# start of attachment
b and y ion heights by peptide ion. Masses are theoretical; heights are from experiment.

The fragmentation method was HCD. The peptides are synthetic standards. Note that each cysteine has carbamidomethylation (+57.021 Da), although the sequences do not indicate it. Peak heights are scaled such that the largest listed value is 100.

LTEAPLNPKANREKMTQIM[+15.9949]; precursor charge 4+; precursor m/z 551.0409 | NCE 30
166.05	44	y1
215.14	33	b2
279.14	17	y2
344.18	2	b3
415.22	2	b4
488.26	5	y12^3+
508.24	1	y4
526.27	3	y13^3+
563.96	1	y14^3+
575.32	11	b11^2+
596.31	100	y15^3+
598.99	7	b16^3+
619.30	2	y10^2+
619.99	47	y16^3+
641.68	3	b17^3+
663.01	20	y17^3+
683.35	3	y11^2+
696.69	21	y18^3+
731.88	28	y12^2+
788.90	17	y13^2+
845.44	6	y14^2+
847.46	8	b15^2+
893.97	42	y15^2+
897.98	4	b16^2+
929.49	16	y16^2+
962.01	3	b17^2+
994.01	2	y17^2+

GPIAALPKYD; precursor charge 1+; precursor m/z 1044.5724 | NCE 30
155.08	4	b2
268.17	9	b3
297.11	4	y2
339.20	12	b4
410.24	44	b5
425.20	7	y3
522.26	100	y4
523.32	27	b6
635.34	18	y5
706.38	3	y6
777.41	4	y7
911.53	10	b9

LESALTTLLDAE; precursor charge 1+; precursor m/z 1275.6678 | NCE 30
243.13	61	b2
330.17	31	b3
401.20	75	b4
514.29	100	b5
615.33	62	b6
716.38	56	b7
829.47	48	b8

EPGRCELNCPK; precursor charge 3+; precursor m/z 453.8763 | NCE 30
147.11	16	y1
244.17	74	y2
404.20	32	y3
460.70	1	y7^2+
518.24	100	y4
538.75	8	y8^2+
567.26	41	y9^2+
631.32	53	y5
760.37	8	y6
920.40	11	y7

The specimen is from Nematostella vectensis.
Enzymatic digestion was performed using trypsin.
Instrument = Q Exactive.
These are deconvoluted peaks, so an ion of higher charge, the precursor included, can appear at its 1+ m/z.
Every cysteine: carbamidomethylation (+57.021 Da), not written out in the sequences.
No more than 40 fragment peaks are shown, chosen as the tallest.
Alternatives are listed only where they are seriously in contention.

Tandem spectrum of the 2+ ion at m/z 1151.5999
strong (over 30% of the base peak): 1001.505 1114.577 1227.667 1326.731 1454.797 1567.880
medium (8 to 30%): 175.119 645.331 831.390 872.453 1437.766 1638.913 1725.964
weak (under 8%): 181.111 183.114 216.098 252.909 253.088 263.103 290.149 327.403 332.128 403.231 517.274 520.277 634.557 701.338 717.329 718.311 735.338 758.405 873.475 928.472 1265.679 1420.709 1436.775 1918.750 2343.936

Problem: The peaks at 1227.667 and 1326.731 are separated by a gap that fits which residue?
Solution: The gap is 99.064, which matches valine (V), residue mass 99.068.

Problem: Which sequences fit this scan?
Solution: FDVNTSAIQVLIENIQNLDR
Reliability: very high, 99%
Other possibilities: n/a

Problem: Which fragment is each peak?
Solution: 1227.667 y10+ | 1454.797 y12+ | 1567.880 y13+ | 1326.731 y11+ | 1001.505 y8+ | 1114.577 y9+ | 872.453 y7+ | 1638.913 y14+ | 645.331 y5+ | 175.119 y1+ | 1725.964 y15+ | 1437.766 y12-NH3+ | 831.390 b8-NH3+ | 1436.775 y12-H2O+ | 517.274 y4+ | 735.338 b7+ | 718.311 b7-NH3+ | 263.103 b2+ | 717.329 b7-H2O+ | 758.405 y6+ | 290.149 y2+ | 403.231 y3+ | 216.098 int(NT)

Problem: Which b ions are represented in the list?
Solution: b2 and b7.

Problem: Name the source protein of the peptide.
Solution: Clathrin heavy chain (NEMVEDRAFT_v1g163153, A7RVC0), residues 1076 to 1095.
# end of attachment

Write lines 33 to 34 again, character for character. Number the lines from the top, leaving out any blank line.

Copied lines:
268.17	9	b3
297.11	4	y2